Why Do Cats Have Whiskers?


Much like human finger prints, every cat’s whisker pattern is unique. Whiskers are a sensory organ, so cutting them off would be comparable to humans cutting off their senses such as sight, hearing, smell, touch and taste.

Cats have whiskers in various locations; in horizontal rows on the whisker pad of their cheeks, there are also whiskers between the corner of a cat’s mouth and the outer corner of the nose, on the chin, the eyebrows, and on the back of the front legs. These whiskers all play a very important role in a cats daily life.

Cats whiskers are so sensitive, that cats can even pick up air movement indoors, such as air flowing around objects, which lets the cat know there is something in their path, even when it is pitch dark. Cats are nocturnal creatures, so this also helps them navigate more easily at night while they hunt. This is important for cats because they are far sighted and have trouble seeing things clearly close up. For blind cats whiskers are extremely important as they rely almost solely on their whiskers to navigate.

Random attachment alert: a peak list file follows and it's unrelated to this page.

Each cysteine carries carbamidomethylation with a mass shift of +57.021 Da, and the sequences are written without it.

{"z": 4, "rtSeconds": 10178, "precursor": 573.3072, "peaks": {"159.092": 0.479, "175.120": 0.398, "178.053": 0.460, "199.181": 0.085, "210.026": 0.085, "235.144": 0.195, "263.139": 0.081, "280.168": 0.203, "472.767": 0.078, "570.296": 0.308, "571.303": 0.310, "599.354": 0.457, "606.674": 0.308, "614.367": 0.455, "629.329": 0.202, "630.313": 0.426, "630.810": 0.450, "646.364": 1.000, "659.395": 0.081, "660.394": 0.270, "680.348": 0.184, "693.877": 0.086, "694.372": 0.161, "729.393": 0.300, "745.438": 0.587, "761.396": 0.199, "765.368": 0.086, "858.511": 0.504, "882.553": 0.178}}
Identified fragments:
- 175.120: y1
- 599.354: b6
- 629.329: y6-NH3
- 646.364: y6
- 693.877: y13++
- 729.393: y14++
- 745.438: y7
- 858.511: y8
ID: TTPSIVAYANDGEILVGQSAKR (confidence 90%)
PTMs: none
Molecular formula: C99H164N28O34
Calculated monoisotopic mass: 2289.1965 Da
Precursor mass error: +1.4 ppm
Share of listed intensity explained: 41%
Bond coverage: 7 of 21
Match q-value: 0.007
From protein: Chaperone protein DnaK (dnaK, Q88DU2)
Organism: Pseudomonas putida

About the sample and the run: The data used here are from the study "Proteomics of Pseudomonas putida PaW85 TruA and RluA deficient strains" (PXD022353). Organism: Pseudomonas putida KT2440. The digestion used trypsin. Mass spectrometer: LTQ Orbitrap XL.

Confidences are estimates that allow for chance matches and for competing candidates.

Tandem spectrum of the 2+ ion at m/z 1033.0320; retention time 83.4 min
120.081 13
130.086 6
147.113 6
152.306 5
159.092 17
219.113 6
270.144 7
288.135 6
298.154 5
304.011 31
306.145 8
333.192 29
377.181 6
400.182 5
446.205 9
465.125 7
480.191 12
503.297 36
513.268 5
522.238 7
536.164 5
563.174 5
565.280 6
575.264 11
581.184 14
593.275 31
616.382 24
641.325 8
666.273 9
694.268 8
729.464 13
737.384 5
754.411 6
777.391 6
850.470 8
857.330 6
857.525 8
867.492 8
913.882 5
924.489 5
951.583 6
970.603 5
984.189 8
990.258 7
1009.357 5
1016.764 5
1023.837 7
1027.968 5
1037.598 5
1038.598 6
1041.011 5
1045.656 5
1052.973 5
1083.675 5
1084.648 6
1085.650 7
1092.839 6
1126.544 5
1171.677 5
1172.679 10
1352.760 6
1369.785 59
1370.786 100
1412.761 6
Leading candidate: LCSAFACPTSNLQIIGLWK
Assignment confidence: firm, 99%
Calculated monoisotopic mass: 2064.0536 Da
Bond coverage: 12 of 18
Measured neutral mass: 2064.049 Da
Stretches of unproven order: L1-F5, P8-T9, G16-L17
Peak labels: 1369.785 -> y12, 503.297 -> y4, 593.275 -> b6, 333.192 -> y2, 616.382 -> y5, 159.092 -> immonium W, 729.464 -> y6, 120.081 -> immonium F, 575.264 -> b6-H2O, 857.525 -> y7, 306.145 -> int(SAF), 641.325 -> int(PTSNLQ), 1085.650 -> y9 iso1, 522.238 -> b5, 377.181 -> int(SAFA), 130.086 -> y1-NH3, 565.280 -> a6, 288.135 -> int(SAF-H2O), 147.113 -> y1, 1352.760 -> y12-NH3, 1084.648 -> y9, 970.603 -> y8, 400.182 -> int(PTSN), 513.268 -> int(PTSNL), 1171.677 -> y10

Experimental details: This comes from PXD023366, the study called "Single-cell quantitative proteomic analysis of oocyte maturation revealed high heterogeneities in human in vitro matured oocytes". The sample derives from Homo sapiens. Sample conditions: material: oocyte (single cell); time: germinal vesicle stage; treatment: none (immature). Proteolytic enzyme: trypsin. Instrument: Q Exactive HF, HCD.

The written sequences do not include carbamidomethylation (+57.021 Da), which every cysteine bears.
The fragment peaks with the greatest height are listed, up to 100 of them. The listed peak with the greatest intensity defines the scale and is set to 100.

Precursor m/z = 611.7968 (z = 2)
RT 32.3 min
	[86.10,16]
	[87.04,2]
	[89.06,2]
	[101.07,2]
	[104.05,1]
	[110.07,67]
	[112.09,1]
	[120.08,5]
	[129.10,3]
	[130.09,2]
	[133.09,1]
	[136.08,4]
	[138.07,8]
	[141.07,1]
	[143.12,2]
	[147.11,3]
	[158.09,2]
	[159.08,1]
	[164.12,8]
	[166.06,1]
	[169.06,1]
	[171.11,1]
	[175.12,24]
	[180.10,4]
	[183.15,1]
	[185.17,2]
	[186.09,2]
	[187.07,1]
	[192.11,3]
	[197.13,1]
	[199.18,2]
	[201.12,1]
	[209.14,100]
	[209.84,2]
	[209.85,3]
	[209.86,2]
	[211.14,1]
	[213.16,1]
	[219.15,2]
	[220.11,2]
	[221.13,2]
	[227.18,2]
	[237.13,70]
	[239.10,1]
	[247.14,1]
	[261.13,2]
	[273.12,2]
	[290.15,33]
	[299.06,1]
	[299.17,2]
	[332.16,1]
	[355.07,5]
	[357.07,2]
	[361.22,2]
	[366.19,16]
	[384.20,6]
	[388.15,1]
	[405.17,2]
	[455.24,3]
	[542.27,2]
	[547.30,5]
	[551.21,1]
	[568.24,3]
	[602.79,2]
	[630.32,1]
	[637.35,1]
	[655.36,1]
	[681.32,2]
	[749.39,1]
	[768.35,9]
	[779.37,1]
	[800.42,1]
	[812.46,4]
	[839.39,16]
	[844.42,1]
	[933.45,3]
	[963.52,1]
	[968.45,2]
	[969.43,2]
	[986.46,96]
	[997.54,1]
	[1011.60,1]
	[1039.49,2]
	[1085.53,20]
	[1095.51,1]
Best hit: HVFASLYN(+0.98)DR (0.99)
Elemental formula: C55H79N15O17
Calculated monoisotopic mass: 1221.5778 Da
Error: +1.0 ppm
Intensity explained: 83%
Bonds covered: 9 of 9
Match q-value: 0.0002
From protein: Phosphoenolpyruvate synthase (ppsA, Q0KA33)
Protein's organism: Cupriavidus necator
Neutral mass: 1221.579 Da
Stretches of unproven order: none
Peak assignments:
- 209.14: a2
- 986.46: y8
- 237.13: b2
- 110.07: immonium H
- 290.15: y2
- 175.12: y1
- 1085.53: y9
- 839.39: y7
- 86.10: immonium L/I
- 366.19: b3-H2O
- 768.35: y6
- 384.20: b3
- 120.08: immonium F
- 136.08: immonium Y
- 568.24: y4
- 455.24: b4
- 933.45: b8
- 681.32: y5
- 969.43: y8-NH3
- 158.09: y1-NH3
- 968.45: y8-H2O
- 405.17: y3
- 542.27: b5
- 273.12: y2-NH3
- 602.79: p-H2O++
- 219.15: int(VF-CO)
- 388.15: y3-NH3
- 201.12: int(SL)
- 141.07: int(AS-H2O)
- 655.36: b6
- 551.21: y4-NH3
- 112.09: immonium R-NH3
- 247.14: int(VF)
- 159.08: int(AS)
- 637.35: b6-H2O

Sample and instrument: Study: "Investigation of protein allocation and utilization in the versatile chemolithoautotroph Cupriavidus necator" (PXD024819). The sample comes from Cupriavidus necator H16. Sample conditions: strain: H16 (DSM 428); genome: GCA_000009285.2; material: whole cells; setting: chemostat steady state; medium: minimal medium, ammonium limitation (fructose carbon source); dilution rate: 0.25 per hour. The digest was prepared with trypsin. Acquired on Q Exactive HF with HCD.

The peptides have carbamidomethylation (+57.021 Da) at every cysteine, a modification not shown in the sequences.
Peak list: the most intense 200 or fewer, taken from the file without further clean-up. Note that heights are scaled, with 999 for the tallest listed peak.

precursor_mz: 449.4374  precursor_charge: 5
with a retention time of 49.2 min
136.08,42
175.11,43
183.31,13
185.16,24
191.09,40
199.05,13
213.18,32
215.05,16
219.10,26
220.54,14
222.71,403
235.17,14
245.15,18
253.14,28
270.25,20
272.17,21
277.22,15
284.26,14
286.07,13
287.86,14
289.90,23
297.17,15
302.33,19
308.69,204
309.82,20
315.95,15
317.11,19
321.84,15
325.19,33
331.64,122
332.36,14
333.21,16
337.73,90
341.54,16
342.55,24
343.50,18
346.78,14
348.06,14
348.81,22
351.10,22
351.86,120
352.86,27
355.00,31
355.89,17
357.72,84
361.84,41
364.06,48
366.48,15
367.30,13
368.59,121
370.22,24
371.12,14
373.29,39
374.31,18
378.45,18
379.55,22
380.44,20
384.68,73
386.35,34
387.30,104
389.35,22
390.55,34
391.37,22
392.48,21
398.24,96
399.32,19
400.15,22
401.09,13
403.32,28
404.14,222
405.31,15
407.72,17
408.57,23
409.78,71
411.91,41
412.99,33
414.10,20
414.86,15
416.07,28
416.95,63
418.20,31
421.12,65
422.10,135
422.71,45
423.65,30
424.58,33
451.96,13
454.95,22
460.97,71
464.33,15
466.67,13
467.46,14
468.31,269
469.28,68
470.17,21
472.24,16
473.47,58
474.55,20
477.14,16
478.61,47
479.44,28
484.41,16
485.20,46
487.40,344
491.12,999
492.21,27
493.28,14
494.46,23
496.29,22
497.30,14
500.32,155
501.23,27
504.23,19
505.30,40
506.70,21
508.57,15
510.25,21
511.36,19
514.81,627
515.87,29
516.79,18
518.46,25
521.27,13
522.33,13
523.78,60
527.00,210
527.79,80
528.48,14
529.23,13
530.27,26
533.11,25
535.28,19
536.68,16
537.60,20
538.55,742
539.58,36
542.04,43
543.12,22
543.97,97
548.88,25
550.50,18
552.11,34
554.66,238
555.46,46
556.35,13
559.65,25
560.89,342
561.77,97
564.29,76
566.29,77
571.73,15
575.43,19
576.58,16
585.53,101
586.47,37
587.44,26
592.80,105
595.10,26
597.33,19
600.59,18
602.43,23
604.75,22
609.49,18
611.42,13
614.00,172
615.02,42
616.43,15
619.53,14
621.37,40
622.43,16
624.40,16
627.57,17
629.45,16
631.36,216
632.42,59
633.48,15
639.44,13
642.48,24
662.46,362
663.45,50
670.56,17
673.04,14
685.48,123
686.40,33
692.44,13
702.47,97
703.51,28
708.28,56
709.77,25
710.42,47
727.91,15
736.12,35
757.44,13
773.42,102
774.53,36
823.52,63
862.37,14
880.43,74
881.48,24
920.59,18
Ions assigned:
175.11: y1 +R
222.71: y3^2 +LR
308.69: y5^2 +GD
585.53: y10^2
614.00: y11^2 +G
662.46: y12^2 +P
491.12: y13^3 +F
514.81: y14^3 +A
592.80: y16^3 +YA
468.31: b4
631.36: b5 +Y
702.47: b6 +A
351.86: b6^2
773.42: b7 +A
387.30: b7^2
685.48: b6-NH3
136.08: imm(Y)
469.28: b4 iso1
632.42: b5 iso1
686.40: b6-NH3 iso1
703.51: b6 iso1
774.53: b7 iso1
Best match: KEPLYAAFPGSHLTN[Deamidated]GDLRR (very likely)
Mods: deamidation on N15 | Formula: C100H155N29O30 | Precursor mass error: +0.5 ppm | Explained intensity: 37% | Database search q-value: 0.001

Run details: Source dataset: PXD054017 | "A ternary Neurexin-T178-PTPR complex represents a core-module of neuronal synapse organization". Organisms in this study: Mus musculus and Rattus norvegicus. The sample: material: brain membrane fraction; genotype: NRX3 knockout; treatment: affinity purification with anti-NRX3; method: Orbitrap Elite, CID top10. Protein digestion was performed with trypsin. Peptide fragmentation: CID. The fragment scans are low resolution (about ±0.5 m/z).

When you cut or trim a cat’s whiskers it will cause them not only discomfort, but also to become confused and disorientated, among other negative side effects. Research has shown that cats whose whiskers have been cut have trouble estimating the size of openings which can cause them to easily get stuck and unable to escape from dangerous situations.

Experiments with cats whose whiskers have been cut short also show that cats have trouble measuring distances correctly which will cause them to misjudge jumping distances as well as occasionally run into things.


Written by Melonie Fischer, ACA